"Lady Gaga has never met her true Mother Monster. She has influenced such sensations as Madonna, Daphne Guiness, Norma Kamali, Gaga, the list goes on... Recently, a line of interpretation has been crossed with 'Gaga's Boudoir'..."
Jessica Lapidos. Omen Magazine. June 2012
"Colette is Colette. She is true to her vision. Her work is certainly informed by a self-sustainable ideology...I really respect Colette's work and think she deserves a lot more serious attention. I won't mention the current "controversy" surrounding her work, but it does seem to be very relevant at the moment culturally, thinking about artists and musicians and their all encompassing environments."
Dmitry Komis. 2012 (Regarding her installation for "Quality of Presence" at Chelsea Hotel )
"Colette, is a gauze-draped pillar of the New York art world, a maker of installations, a painter and a performance artist."Anthony Hayden-Guest for The Art Newspaper - June 2010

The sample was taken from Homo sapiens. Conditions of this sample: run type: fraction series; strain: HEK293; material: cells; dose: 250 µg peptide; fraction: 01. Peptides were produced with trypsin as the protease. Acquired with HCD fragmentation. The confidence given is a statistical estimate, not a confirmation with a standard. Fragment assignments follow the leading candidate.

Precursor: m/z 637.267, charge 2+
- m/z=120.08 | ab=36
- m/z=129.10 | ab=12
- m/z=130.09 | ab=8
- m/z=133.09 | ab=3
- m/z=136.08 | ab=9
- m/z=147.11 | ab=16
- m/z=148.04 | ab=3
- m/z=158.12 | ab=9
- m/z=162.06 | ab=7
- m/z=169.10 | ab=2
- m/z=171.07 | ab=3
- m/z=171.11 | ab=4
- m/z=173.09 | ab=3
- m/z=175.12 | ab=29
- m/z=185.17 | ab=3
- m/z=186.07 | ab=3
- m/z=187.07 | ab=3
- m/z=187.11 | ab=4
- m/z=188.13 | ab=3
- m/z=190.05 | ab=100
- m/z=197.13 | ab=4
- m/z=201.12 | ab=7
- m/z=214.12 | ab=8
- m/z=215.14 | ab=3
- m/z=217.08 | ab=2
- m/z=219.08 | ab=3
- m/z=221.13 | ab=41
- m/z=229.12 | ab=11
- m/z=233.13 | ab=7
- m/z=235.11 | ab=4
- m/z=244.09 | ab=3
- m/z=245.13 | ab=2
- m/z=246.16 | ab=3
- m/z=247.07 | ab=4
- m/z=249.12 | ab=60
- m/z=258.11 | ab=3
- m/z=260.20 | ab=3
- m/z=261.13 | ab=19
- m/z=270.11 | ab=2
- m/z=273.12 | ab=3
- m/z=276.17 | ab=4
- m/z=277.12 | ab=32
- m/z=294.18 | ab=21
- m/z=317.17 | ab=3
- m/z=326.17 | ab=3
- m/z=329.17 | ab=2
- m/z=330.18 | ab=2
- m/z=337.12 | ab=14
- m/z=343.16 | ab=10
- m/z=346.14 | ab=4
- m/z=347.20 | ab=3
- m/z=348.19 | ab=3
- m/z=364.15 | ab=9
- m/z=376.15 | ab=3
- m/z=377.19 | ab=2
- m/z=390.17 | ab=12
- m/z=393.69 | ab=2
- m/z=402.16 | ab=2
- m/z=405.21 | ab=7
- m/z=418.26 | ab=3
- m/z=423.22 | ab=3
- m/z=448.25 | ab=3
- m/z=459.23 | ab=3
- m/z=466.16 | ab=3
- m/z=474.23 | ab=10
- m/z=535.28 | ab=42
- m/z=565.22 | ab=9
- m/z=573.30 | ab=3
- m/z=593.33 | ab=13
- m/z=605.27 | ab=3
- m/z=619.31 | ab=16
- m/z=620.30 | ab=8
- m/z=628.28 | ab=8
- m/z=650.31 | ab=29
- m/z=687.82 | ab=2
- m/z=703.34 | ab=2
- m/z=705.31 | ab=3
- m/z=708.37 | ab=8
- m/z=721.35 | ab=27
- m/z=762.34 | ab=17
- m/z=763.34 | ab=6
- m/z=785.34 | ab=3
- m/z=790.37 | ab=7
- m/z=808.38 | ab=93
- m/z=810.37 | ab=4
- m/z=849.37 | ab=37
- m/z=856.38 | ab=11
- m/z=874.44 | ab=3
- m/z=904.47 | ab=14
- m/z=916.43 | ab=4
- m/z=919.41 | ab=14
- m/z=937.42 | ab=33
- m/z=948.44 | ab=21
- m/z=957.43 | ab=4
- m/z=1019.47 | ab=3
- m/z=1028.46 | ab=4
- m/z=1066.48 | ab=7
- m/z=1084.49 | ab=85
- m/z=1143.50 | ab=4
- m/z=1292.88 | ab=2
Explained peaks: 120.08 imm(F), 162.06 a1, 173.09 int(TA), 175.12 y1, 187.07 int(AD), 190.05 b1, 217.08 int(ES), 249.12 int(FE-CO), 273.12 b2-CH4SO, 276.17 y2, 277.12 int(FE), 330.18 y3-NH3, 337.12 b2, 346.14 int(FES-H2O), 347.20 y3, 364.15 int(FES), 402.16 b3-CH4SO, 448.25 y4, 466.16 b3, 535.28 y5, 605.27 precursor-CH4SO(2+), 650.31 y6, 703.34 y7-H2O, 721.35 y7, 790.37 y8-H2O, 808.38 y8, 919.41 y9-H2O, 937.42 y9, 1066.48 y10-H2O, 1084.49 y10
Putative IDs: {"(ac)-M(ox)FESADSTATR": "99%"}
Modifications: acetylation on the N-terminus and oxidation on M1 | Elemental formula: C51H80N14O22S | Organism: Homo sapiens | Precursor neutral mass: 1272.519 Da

"Also on the album is Peter's disco version of Stephen Foster's "Beautiful Dreamer," with a vocal by Colette, the performance artist whom we can now see as a precursor to the goth loli movement -- you could also perhaps make a case for her as precursor to Lady Gaga -- originally released under the artist name Justine
and the Victorian Punks".
Excerpt from review by Ned Sublette in "Nedlist" news mailing list
"Colette invented the "victorian punk." She often sported an ethereal, feminine look, dripping with lace, tulle, and beads. "'Victorian punks' was the perfect combination," she says. "I actually wore Victorian corsets and bloomers and then I would add a punk element to it. Usually if you saw a punk in those days, they would be wearing black; I would mix it with something very soft." In retrospect, it's easy to see echoes of Colette's signature aesthetic in the goth movement that picked up steam in the '80s, and in Madonna's early look during the time of 'Like a Virgin'".